An article written for the Robert Berman Gallery said of her work:
Playful yet bizarre scenes are a balancing act between fantasy and reality. Much like the tradition of Cindy Sherman, film stills are staged that have a vague familiarity that keep the viewer wanting more.Fascinating stuph, and I think they're right, that's what's so capturing: especially in the case of Ellen's almost doll-like makeup, vintage outfit and hair, contrasting so vividly with the artifact of the modern world--it jars, it unsettles, and yet, pick any single detail and it is both comforting and familiar.
This body of work that has been realized over this last year continues to intrigue and titillate with a fresh yet strangely comforting uneasiness.
I can see the allusion to the work of Cindy Sherman, as well. She also works in that strange, half-vintage, half-modern world of women as still lives.
Meanwhile, in more Second Life-related matters, a post was thrown up on the Modular Systems blog on Wordpress--then, for unknown reasons, taken down. Amusingly, Katharine Berry tracked down and put up the Google Cache version of the post. I quote:
LL requirements for EmeraldInteresting. Why was the post deleted? Who knows? I know I don't trust them based on a combination of factors, including over nine months of inventory problems pared with the last-straw situation of speaking with an Emerald dev, who was extraordinarily rude and snippy, when she didn't have to be. This? This is just further incentive to do what I was already doing, which was not using Emerald. Frankly.
August 24, 2010
Today, the Emerald Development team has received a large list of requirements and conditions from LL. We have reviewed all of these conditions and fully intend to address and conform to ALL of them them as soon as we possibly can.
We feel the conditions are reasonable given recent events, however some will take more time than others to fulfill. It is a big list of things that we need to do, but we expect we should have all these conditions met within the next two weeks. By that time we will have a fully TPVP compliant viewer release out and re apply for the TPVD.
The use of the Emerald viewer is still a decision that is yours to make.
We have been informed that LL wants us to stop using the emkdu.dll file which improves rendering speed in our future releases. I would like to take a step in that direction as a show of faith to LL right now and ask our users to go into your Emerald install directory while you are not logged into the viewer, and delete the file named emkdu.dll. The viewer will continue to function correctly however possibly a bit slower.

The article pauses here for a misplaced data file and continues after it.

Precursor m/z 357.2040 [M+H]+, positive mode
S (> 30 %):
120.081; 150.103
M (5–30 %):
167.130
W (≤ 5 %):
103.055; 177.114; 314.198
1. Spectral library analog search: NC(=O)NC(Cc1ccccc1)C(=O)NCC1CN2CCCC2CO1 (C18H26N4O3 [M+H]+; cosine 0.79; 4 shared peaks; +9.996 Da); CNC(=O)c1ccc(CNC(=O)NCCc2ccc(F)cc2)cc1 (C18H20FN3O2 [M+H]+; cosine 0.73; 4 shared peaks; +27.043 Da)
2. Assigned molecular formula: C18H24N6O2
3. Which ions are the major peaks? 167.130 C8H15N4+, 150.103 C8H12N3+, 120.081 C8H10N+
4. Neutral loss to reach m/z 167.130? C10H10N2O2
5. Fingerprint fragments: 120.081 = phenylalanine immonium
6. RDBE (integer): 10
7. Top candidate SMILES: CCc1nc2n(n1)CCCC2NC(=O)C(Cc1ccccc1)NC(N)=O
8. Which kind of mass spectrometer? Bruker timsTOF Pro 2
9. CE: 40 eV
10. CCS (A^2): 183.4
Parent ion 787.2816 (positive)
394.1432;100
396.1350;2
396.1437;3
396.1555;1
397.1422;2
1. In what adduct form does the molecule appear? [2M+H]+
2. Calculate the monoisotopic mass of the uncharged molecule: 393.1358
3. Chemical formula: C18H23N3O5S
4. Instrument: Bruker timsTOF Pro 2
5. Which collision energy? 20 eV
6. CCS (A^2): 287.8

In closing, I will reiterate, Emerald Dev Team intends to fully comply with the conditions set out before us by Linden Lab, and we plan to do so within the next two weeks. Use of the Emerald viewer is still your choice, Emerald is not a malicious viewer.
Sincerely, Jessica Lyon
Second Life also chimed in on their official blog:
Late last week, we discovered a denial-of-service attack that was being served through the widely distributed Emerald third-party viewer. This is in direct violation of our third-party viewer policy (part 2, section d, paragraph iii).Now, if we can move past the irony of Linden Labs talking about taking privacy and security seriously when they've been hacked twice--and once, directly for credit card information--in the past, this may be the first time they've ever taken a direct stand against any third-party viewer. And this time, it's one of the most popular viewers on the grid.
We have removed Emerald from the list of third-party viewers, and are now in touch with the Emerald team to discuss what can happen next. We did this to do our best to protect the safety and security of Second Life users. We will not tolerate a viewer that includes malicious code, nor will we tolerate development teams with a history of violating users’ trust or disrupting their lives.
We take privacy, safety, and security very seriously, and we will act to the best of our abilities to protect it. We have not yet disabled logins via the Emerald viewer, but will do so if we feel the software and the team behind it is not able to meet the standards we’ve set. While Emerald is currently the focus of our attention because of what happened recently, all third-party viewers are held to the same standard, and must comply with the third-party viewer policy.
Is Emerald on the way out? Is this just a bad patch of turnover, getting the hackers out, the bureaucrat coders in? I don't know. But it's fascinating to watch from the sidelines.
And just to tie things up where interests are concerned, Katharine Berry makes the Kittyviewer, which isn't a viewer I've ever heard of, so I can't say whether it's stellar or a mess.
And in sadder news, director Satoshi Kon has passed away. He was responsible for such impressive animated works as Perfect Blue and Paranoia Agent. At the time of his death, he was working on Yumemiru Kikai. He will be missed.